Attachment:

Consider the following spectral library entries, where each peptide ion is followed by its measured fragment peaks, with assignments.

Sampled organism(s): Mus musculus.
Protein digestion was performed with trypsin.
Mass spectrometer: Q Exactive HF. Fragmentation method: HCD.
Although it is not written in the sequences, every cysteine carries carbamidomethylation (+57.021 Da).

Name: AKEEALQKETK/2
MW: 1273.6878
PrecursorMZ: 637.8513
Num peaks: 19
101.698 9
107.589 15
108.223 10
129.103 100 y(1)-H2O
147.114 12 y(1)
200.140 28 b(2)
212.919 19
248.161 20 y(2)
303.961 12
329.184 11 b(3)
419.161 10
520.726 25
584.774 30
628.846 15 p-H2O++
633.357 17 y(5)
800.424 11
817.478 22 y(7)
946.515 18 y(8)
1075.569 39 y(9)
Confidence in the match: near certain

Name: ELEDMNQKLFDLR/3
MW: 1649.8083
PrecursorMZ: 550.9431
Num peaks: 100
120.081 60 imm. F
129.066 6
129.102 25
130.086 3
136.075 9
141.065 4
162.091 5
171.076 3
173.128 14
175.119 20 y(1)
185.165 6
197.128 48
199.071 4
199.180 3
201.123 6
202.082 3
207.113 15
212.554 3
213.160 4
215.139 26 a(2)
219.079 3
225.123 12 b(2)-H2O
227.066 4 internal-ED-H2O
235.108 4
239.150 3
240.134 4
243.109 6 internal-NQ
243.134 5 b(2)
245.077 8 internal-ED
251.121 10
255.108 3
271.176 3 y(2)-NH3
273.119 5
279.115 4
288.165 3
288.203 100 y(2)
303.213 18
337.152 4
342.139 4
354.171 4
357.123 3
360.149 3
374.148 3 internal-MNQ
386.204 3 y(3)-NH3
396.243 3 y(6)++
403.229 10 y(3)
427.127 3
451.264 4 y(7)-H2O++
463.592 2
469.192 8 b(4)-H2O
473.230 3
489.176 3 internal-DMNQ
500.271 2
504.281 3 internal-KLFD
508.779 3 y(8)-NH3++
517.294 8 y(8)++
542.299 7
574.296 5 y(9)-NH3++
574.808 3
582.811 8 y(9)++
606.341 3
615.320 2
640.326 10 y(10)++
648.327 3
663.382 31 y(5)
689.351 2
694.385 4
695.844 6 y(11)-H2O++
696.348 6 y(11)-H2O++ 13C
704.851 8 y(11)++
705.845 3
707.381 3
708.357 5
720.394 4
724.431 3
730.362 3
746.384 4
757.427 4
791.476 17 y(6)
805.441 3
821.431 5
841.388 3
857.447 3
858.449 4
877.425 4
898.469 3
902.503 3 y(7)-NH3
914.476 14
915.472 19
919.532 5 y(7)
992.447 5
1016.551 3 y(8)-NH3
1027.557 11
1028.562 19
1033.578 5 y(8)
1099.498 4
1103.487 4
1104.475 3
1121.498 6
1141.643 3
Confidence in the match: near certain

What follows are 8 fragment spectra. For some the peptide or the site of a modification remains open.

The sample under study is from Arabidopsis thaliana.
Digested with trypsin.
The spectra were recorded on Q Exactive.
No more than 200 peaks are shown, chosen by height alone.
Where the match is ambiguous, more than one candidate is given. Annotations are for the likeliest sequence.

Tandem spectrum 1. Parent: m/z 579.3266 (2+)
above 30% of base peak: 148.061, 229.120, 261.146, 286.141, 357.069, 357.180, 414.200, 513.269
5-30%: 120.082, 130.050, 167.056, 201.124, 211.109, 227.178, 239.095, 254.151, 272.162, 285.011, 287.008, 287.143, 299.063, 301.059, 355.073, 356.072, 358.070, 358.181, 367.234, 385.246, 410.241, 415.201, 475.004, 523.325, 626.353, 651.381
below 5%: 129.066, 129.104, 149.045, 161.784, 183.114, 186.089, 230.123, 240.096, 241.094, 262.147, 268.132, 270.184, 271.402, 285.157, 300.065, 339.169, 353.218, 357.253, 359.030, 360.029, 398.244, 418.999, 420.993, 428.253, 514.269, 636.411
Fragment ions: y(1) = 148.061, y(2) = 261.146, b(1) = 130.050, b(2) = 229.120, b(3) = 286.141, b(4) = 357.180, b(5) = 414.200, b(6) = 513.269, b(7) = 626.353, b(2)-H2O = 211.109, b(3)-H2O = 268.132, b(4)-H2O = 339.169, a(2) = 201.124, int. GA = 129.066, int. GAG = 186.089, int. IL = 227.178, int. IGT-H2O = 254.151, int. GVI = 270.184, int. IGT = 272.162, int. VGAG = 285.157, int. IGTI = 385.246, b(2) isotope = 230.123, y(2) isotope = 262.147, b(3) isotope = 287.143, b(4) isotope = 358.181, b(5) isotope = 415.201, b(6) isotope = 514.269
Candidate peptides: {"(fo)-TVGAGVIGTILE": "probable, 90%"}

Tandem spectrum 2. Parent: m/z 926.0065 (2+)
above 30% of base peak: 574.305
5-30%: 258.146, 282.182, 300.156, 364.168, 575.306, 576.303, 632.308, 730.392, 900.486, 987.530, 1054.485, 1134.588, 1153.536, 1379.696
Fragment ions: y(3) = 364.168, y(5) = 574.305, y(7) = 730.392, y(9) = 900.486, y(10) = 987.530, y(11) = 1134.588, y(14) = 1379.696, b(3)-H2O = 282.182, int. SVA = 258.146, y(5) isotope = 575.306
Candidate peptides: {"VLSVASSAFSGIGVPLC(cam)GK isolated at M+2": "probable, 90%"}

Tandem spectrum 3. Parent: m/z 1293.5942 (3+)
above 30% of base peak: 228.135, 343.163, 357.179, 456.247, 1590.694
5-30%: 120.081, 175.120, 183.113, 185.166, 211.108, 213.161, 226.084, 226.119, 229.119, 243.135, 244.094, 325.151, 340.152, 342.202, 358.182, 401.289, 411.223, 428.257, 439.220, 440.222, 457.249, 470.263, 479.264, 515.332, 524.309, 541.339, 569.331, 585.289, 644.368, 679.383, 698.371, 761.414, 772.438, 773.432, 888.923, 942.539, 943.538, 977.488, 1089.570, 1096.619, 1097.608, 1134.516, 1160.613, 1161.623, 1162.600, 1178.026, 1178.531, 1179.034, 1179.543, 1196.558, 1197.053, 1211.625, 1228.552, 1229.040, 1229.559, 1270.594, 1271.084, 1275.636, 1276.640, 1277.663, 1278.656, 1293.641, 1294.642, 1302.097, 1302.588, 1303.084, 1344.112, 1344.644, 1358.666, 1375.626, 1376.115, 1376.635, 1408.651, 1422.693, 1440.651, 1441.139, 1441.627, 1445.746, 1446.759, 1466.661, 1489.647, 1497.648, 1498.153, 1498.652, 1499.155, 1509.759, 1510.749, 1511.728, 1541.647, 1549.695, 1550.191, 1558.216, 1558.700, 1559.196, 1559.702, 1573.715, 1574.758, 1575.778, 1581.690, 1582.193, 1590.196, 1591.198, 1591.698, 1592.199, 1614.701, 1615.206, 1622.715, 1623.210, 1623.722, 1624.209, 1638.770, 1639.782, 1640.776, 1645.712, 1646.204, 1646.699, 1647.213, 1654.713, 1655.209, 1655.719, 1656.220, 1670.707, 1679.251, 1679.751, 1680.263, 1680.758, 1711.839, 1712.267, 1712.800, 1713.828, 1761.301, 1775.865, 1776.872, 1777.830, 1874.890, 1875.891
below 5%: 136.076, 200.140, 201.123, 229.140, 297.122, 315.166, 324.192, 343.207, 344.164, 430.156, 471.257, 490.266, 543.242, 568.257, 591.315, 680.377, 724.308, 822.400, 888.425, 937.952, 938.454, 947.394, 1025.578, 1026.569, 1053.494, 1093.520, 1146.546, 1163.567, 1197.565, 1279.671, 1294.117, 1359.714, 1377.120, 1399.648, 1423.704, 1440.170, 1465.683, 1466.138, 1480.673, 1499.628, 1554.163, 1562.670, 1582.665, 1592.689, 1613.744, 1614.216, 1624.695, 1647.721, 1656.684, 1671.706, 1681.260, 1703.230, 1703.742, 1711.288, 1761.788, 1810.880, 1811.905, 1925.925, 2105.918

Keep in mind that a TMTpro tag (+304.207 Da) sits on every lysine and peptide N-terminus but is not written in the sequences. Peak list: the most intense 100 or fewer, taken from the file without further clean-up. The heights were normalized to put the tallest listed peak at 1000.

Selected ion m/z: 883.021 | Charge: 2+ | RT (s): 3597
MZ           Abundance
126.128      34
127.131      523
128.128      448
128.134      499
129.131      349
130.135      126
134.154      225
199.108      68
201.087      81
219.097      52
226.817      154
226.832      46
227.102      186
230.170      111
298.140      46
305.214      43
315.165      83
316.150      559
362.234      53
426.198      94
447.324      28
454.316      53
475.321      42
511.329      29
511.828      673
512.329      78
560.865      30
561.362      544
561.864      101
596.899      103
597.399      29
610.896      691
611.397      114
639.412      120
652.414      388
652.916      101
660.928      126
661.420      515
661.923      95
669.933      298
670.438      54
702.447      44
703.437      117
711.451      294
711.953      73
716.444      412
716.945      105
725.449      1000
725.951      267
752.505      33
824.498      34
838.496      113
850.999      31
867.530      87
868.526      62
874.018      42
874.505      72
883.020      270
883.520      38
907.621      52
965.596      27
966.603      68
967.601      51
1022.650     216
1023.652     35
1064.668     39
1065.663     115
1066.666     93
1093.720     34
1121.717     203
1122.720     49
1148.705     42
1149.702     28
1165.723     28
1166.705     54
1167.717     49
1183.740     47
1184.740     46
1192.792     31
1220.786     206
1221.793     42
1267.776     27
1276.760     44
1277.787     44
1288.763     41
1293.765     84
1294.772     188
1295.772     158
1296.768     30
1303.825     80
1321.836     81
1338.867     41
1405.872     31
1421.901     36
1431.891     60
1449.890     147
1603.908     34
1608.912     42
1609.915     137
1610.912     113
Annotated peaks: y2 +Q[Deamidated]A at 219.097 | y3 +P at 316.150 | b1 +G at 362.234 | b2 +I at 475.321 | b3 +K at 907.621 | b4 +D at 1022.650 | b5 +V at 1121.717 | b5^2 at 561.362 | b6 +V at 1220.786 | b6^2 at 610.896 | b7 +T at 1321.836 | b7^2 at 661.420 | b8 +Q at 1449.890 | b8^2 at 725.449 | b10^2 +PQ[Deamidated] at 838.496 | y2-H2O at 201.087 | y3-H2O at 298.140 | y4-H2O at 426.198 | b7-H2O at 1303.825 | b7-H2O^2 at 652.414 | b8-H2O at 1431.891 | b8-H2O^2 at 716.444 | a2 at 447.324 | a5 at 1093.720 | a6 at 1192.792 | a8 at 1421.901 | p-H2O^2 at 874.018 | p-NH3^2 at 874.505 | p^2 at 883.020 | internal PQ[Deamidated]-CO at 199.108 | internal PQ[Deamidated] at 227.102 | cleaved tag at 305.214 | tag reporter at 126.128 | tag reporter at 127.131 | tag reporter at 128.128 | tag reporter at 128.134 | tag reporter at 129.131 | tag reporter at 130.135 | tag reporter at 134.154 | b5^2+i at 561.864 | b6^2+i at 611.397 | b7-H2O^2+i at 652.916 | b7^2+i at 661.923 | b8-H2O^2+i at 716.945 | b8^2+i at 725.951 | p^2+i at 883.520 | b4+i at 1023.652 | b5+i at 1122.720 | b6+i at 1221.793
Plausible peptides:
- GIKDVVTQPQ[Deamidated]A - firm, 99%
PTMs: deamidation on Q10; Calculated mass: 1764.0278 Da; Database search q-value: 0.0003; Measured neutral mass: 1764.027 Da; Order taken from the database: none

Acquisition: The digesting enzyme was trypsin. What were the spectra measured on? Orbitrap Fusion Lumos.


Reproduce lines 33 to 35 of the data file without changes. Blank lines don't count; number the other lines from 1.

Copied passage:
Num peaks: 100
120.081 60 imm. F
129.066 6